[Videolib] RE: Heavy bronzing (David Wright)

dewright@rubberdisc.com
Tue, 28 Mar 2006 13:56:07 -0000 (UTC)

Here's a site to look at www.CD Rot.com

CD Rot, How & Why it Happens

HOW CD ROT HAPPENS

CD Rot occurs in some older disks that were manufactured in the
technologies early days. The aluminum layer that reflects the light of
the player’s laser is separated from the CD label by a thin layer of
lacquer. If the manufacturer applied the lacquer improperly, air can
penetrate to oxidize the aluminum, eating it up much like iron rusts in
air.

The problem being that when the discs were cut the aluminum layer was too
close to the edge of the disc and not sealed properly from the
environment, thus exposing it to oxidation. The indexing information of a
CD is on the inside the disc, i.e. nearest the center, and that the discs
are read from the center out. This explains why in discs that succumb to
CD Rot, the last tracks on the discs are first affected, i.e. because they
are on the outside edge of the disc and hence the first to be subjected to
oxidation.

A second cause was that some labelling inks used in the silk-screening
process were chemically active even after UV curing. This interfered with
the reflective layer, again, causing readback problems.

So how can you tell whether one of your disks is infected with CD Rot?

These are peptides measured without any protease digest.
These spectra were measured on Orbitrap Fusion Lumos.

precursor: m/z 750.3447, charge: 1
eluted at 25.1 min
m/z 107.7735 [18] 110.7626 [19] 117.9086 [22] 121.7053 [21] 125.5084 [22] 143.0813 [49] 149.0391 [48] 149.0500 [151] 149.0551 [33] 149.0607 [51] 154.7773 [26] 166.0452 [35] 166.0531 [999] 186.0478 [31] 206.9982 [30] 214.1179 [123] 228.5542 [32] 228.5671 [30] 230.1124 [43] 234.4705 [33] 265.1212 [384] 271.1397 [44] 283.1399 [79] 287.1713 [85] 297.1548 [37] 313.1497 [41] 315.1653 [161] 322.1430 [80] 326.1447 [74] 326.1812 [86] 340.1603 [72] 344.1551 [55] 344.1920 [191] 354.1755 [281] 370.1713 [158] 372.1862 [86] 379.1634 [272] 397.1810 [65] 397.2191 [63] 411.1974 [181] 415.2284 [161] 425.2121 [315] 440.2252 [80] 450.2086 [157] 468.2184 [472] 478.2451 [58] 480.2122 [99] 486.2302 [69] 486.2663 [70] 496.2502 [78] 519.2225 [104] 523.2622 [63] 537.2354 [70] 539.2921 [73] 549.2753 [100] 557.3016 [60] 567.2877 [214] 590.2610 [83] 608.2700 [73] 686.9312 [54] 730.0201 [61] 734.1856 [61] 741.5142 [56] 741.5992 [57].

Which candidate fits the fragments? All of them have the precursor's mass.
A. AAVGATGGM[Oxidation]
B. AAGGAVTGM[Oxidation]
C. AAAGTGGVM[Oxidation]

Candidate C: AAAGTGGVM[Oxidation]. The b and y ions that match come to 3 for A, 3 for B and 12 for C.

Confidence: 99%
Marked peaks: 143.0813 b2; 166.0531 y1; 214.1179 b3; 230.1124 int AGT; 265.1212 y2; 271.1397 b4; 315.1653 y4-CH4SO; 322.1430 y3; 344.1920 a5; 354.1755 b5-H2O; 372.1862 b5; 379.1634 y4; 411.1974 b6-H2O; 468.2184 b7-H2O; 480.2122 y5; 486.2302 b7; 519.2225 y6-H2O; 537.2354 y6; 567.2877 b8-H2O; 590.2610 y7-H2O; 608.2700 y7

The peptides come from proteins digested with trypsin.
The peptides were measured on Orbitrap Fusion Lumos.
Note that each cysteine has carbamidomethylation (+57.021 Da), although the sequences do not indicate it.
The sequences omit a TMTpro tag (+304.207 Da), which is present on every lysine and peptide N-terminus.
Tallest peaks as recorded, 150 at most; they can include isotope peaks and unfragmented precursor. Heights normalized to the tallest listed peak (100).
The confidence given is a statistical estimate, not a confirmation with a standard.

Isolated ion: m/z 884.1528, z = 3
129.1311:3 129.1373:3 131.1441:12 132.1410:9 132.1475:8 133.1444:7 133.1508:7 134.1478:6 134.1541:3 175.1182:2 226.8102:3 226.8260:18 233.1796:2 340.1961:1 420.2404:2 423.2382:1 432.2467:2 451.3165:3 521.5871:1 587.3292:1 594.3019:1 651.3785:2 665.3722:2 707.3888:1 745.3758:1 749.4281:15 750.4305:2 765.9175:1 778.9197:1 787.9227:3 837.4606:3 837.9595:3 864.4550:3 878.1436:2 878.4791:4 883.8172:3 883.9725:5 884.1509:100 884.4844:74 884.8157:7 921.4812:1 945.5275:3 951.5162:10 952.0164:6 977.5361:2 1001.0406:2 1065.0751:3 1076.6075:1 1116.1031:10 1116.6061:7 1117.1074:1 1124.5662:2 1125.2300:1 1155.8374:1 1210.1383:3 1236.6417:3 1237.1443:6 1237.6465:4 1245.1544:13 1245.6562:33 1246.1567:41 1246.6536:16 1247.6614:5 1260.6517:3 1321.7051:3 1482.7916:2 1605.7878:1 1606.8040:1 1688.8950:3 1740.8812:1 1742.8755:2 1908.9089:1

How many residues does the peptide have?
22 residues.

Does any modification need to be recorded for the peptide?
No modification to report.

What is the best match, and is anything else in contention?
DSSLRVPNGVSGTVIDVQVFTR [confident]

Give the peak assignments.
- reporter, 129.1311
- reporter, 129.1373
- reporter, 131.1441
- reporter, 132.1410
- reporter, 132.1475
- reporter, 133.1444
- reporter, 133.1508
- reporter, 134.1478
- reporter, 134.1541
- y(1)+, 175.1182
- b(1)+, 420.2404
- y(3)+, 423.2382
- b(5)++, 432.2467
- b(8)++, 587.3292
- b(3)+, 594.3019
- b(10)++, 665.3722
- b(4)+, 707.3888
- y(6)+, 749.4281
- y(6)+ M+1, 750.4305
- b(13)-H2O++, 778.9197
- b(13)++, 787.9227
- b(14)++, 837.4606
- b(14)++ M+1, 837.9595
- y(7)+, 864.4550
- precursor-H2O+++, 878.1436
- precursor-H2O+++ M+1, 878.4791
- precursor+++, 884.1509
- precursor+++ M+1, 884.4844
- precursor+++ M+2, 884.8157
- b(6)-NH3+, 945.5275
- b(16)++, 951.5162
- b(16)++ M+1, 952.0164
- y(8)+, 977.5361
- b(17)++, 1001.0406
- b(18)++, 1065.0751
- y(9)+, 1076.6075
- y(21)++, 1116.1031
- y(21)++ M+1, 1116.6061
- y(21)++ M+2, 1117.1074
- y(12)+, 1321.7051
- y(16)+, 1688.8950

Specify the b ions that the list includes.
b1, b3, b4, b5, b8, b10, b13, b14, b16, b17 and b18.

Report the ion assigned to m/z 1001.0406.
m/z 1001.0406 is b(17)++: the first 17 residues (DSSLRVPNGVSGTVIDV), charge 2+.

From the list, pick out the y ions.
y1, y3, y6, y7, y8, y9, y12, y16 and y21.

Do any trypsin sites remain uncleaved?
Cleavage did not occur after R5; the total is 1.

Firstly, the silver color on the “label” side of the CD will have started
to change to a color variously described as bronze, copper, golden-brown
or rusty-orange color. The discoloration doesn’t necessarily show up on
the “playing” side of the CDs. This symptom happens on 100% of “rotting”
discs, the worse the “rot” - the more pronounced the discoloration will
be.

On playing the disc, there will be an inordinate amount of “static-like”
background noise. The level of noise that can be heard rises and falls
with the volume of the music on the disc. The louder the actual music, the
more apparent the background noise will be. This symptom is not apparent
at the outset, but eventually creeps in and gets worse and worse over
time. This also seems to show up earliest on tracks towards the end of a
disc rather than at the beginning.

Unofficial estimates put the number of affected discs at between one and
10 per cent, however the good news is that both the issues of ink and
aluminium layers were solved for pressed CDs several years ago, and the CD
manufacturers made changes to their manufacturing process and material
selection. As a result, CD Rot should not be a common problem in the
future.

Hope this helps.
David Wright
Rubberdisc.com
303.250.8455

_______________________________________________
Videolib mailing list
Videolib@library.berkeley.edu
http://www.lib.berkeley.edu/mailman/listinfo/videolib